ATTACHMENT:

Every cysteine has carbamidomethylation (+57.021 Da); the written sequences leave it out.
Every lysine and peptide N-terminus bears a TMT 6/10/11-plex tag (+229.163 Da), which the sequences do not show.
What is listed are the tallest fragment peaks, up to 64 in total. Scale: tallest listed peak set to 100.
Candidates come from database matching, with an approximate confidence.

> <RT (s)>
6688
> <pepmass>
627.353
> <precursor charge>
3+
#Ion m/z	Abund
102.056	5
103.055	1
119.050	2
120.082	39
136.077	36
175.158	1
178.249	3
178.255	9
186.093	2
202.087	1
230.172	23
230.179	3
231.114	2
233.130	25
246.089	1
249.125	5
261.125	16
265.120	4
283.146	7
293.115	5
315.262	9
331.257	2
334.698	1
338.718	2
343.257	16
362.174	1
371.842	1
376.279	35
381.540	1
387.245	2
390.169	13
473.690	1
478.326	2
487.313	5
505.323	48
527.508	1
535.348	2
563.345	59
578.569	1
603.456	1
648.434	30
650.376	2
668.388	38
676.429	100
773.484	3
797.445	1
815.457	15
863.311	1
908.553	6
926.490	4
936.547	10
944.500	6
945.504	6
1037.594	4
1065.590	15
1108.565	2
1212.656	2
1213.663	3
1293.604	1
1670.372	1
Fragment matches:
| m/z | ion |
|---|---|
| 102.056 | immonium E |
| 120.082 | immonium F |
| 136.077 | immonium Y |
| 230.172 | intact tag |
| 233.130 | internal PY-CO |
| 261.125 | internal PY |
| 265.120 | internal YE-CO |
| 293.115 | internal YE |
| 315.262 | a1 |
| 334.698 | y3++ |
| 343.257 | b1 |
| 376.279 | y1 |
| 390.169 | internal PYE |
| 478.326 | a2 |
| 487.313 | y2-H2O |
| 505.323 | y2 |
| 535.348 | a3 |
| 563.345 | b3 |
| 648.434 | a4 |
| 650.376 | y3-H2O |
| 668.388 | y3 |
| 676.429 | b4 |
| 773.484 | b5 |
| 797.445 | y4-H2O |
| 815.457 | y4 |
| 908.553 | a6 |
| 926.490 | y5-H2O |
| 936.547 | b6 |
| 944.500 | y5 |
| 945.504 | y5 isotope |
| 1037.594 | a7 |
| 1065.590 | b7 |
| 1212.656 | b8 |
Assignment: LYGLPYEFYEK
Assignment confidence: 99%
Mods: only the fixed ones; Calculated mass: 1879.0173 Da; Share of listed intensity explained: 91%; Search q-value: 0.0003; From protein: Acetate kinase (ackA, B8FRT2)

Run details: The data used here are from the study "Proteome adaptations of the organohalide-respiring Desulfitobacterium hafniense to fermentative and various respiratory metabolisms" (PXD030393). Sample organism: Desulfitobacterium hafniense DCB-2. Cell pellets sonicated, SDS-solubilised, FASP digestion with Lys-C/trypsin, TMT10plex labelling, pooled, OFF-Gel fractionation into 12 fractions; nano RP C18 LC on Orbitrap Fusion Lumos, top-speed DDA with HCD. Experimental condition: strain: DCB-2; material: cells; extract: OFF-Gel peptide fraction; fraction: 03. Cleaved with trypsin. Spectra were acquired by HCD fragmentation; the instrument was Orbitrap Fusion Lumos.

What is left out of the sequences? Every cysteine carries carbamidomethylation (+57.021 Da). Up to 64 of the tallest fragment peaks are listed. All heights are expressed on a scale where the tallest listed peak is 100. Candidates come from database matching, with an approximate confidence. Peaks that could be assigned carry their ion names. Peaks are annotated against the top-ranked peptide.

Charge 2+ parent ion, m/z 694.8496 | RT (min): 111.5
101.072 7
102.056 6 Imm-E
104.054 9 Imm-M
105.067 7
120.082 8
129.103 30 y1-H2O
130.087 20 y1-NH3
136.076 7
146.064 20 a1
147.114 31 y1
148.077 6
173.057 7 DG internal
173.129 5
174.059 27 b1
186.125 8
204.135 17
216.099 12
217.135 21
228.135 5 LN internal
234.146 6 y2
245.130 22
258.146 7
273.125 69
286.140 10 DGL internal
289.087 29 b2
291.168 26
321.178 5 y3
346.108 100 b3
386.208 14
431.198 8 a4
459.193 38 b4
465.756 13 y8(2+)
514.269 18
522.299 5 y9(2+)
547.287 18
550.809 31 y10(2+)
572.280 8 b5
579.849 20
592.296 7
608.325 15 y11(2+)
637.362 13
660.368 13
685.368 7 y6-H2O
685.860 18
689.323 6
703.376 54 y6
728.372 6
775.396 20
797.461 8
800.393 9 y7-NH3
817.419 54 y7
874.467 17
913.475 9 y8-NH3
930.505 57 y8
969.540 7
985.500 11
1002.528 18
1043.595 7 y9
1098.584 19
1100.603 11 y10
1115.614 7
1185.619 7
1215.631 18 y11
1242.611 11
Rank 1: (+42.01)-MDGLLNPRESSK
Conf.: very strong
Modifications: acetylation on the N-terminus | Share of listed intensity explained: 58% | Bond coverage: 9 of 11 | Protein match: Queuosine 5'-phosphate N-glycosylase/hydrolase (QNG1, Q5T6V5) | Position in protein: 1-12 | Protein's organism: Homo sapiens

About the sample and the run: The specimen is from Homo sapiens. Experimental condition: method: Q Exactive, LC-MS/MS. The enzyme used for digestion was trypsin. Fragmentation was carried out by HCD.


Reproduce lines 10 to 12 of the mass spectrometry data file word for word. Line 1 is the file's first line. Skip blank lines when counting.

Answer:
3+
#Ion m/z	Abund
102.056	5